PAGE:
Jon Hamilton

Jon Hamilton is a correspondent for NPR's Science Desk. Currently he focuses on neuroscience, health risks, and extreme weather.

Following the 2011 earthquake and tsunami in Japan, Hamilton was part of NPR's team of science reporters and editors who went to Japan to cover the crisis at the Fukushima Dai-ichi nuclear power plant.

Hamilton contributed several pieces to the Science Desk series "The Human Edge," which looked at what makes people the most versatile and powerful species on Earth. His reporting explained how humans use stories, how the highly evolved human brain is made from primitive parts, and what autism reveals about humans social brains.

In 2009, Hamilton received the Michael E. DeBakey Journalism Award for his piece on the neuroscience behind treating autism.

Before joining NPR in 1998, Hamilton was a media fellow with the Henry J. Kaiser Family Foundation studying health policy issues. He reported on states that have improved their Medicaid programs for the poor by enrolling beneficiaries in private HMOs.

From 1995-1997, Hamilton wrote on health and medical topics as a freelance writer, after having been a medical reporter for both The Commercial Appeal and Physician's Weekly.

Hamilton graduated with honors from Oberlin College in Ohio with a Bachelor of Arts degree in English. As a student, he was the editor of the Oberlin Review student newspaper. He earned his master's degree in journalism from Columbia University, where he graduated with honors During his time at Columbia, Hamilton was awarded the Baker Prize for magazine writing and earned a Sherwood traveling fellowship.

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Shots - Health News
10:29 am
Thu May 28, 2015

Depression Treatments Inspired By Club Drug Move Ahead In Tests

Experimental medicines related to ketamine, an anesthetic and club drug, are making progress in clinical tests.
Wikipedia

Originally published on Thu May 28, 2015 1:35 pm

Antidepressant drugs that work in hours instead of weeks could be on the market within three years, researchers say.

"We're getting closer and closer to having really, truly next-generation treatments that are better and quicker than existing ones," says Dr. Carlos Zarate, a researcher at the National Institute of Mental Health.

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Shots - Health News
2:52 am
Mon May 18, 2015

Deaf Jam: Experiencing Music Through A Cochlear Implant

Sam Swiller and his dog, Sully, in their home in Washington, D.C.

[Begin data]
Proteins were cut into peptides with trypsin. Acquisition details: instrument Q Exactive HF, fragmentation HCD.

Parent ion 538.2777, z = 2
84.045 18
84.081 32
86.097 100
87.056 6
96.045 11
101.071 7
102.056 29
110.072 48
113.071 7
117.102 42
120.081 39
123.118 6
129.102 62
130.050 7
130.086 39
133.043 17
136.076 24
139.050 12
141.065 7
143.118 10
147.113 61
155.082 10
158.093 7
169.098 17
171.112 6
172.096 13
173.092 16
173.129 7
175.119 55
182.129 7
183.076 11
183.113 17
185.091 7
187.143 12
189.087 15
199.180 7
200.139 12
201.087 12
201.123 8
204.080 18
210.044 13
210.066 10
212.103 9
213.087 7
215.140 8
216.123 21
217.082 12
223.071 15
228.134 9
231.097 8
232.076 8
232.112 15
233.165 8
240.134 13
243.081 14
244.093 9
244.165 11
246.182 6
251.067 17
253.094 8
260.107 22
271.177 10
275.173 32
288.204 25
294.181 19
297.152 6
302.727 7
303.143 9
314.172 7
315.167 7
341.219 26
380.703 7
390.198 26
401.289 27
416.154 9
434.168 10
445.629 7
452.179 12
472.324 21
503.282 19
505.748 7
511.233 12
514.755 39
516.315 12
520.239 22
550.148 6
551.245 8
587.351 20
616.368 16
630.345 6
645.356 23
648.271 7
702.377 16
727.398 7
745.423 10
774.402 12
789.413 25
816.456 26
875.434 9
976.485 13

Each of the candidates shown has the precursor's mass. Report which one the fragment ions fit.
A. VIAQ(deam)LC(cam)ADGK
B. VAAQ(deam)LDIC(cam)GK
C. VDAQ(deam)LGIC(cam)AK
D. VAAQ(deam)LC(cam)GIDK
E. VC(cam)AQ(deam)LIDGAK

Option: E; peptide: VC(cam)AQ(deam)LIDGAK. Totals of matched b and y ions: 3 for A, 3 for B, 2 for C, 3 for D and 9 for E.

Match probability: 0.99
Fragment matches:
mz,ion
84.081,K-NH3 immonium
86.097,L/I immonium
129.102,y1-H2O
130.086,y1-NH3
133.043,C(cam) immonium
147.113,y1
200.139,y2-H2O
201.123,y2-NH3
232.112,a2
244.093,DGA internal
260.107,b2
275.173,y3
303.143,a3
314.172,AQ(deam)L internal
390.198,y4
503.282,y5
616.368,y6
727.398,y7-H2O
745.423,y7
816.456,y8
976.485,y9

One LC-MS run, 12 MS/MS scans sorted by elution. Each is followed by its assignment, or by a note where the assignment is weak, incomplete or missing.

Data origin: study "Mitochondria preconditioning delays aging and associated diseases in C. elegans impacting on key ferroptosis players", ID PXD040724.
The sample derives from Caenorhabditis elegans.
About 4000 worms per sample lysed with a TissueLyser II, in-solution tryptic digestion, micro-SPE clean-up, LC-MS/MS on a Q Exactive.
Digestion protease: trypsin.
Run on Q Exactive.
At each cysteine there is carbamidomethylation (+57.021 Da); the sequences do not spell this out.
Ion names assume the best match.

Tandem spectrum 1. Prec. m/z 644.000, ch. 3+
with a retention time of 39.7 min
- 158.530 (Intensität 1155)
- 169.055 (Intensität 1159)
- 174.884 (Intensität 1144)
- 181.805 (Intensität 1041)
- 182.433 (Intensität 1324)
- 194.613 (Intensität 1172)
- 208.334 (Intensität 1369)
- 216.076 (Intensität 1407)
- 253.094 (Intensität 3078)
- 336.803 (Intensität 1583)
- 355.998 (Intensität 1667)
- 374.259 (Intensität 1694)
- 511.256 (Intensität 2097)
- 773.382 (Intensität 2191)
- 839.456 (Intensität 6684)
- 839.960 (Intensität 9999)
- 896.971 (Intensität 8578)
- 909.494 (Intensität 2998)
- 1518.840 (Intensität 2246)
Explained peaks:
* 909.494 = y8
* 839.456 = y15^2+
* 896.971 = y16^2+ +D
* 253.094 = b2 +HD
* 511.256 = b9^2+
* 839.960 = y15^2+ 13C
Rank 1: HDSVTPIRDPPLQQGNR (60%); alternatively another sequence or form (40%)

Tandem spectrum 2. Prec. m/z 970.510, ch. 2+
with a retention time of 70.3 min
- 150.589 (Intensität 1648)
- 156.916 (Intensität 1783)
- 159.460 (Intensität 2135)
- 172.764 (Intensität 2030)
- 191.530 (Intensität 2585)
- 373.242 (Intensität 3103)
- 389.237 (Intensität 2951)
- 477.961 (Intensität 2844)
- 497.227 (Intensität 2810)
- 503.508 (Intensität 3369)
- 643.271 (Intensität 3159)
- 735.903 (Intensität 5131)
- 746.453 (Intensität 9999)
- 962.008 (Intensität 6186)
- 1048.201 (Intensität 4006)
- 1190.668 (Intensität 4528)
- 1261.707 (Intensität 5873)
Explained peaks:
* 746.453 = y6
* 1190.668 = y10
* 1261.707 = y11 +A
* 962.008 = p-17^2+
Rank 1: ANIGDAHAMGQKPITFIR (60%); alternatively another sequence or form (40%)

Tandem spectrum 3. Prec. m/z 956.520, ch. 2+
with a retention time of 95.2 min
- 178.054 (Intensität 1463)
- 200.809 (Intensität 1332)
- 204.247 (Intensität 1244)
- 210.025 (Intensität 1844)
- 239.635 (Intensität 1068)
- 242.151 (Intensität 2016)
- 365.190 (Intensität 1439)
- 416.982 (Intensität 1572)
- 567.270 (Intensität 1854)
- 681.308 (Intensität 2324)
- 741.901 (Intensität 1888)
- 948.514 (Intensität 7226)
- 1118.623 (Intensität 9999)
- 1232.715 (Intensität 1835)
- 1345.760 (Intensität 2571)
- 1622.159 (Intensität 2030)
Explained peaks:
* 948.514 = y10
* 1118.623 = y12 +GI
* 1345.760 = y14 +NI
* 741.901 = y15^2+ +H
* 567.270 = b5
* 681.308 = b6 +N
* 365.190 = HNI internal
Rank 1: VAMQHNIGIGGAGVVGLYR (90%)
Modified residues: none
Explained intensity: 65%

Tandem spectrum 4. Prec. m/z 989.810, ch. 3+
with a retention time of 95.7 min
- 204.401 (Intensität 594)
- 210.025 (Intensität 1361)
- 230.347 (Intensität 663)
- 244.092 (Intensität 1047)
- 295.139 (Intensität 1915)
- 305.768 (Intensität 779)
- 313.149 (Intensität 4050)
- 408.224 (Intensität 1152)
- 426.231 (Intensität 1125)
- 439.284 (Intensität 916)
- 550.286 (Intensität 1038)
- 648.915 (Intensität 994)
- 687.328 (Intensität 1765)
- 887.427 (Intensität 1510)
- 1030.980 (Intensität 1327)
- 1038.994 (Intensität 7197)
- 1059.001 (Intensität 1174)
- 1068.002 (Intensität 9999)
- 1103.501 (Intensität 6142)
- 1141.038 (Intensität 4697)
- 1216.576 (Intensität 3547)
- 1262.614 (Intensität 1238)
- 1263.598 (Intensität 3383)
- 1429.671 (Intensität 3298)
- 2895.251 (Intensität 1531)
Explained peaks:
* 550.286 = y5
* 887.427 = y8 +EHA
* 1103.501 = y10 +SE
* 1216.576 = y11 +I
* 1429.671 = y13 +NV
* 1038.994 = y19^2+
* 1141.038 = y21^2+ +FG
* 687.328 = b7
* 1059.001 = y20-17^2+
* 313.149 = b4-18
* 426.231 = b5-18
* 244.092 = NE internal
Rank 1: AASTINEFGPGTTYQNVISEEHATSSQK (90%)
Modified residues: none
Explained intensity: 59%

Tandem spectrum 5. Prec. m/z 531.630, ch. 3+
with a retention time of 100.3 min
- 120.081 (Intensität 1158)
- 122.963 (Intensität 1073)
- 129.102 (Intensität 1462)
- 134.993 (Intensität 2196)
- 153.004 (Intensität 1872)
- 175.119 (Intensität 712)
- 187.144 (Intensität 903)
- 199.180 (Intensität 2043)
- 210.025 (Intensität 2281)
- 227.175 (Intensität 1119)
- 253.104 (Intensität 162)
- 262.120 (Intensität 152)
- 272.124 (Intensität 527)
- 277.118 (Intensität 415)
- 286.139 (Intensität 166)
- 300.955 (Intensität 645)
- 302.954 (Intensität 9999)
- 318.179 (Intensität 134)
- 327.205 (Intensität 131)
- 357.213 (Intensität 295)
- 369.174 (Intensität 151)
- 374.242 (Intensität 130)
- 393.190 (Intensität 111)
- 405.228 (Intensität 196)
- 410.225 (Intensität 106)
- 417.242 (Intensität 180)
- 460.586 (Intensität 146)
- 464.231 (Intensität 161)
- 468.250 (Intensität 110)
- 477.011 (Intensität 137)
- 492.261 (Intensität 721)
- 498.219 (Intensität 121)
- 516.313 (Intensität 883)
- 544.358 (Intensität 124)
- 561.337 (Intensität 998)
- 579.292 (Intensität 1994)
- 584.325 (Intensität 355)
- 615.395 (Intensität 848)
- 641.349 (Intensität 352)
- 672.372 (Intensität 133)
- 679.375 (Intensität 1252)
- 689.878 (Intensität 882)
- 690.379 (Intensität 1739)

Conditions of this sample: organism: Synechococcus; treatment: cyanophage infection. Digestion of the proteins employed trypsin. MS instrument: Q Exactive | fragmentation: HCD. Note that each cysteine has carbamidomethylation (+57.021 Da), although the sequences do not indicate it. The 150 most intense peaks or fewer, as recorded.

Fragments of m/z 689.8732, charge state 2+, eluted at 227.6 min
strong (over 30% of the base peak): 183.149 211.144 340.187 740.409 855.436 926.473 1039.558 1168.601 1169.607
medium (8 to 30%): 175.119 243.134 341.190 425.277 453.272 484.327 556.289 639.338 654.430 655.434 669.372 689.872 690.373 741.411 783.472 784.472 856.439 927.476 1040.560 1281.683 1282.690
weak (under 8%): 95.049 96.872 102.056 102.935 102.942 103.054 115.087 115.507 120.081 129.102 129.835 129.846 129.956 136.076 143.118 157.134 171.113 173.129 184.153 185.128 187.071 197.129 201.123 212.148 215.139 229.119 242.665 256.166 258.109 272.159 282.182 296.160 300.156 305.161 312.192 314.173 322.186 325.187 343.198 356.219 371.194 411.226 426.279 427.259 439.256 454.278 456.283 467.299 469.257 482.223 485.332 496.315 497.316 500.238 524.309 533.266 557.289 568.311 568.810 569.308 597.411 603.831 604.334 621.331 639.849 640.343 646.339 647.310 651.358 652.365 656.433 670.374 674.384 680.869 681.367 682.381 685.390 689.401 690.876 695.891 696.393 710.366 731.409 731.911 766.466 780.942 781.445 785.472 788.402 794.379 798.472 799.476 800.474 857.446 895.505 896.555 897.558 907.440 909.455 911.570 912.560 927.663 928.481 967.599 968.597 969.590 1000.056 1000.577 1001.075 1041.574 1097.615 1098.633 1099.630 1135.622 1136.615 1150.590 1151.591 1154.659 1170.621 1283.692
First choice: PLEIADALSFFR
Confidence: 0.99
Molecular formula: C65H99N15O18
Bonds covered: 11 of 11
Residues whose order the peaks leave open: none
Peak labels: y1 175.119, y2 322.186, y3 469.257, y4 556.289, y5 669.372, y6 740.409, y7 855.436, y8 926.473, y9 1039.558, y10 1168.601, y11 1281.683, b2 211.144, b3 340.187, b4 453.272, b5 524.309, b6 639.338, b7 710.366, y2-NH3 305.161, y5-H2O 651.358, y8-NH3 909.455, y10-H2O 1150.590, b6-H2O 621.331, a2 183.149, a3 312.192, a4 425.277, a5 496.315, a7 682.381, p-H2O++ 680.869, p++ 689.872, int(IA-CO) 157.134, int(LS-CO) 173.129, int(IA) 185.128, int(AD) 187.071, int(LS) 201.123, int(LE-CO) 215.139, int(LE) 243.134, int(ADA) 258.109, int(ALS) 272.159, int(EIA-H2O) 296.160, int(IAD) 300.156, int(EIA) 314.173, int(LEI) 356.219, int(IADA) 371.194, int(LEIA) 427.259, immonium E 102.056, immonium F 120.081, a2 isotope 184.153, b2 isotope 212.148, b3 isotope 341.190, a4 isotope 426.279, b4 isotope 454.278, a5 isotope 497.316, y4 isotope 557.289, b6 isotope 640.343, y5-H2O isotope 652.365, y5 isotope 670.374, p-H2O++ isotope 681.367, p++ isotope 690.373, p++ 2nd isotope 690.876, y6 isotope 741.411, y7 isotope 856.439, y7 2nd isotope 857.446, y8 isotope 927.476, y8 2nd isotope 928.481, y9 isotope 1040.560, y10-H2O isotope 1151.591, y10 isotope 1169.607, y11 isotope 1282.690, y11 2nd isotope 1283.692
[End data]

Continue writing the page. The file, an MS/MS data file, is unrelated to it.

Meredith Rizzo/NPR

Originally published on Mon May 18, 2015 11:16 am

When Sam Swiller used hearing aids, his musical tastes ran to AC/DC and Nirvana — loud bands with lots of drums and bass. But after Swiller got a cochlear implant in 2005, he found that sort of music less appealing.

"I was getting pushed away from sounds I used to love," he says, "but also being more attracted to sounds that I never appreciated before." So he began listening to folk and alternative music, including the Icelandic singer Bjork.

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Shots - Health News
2:35 am
Thu May 14, 2015

A Database Of All Things Brainy

The Allen Cell Types Database catalogs all sorts of details about each type of brain cell, including its shape and electrical activity. These cells, taken from the visual area of a mouse brain, are colored according to the patterns of electrical activity they produce.
Courtesy of Allen Institute for Brain Science

Originally published on Thu May 14, 2015 11:15 am

When the brain needs to remember a phone number or learn a new dance step, it creates a circuit by connecting different types of neurons.

Scientists still don't know how many types of neurons there are or exactly what each type does.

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Shots - Health News
11:15 am
Thu April 23, 2015

Thoughts Can Fuel Some Deadly Brain Cancers

A color-enhanced cerebral MRI showing a glioma tumor.
Scott Camazine Science Source

Originally published on Thu April 23, 2015 6:03 pm

The simple act of thinking can accelerate the growth of many brain tumors.

That's the conclusion of a paper in Cell published Thursday that showed how activity in the cerebral cortex affected high-grade gliomas, which represent about 80 percent of all malignant brain tumors in people.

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Shots - Health News
3:21 pm
Tue April 14, 2015

No Rest For Your Sleeping Brain

Originally published on Thu April 30, 2015 3:28 pm

There's new evidence that the brain's activity during sleep isn't random. And the findings could help explain why the brain consumes so much energy even when it appears to be resting.

"There is something that's going on in a very structured manner during rest and during sleep," says Stanford neurologist Dr. Josef Parvizi, "and that will, of course, require energy consumption."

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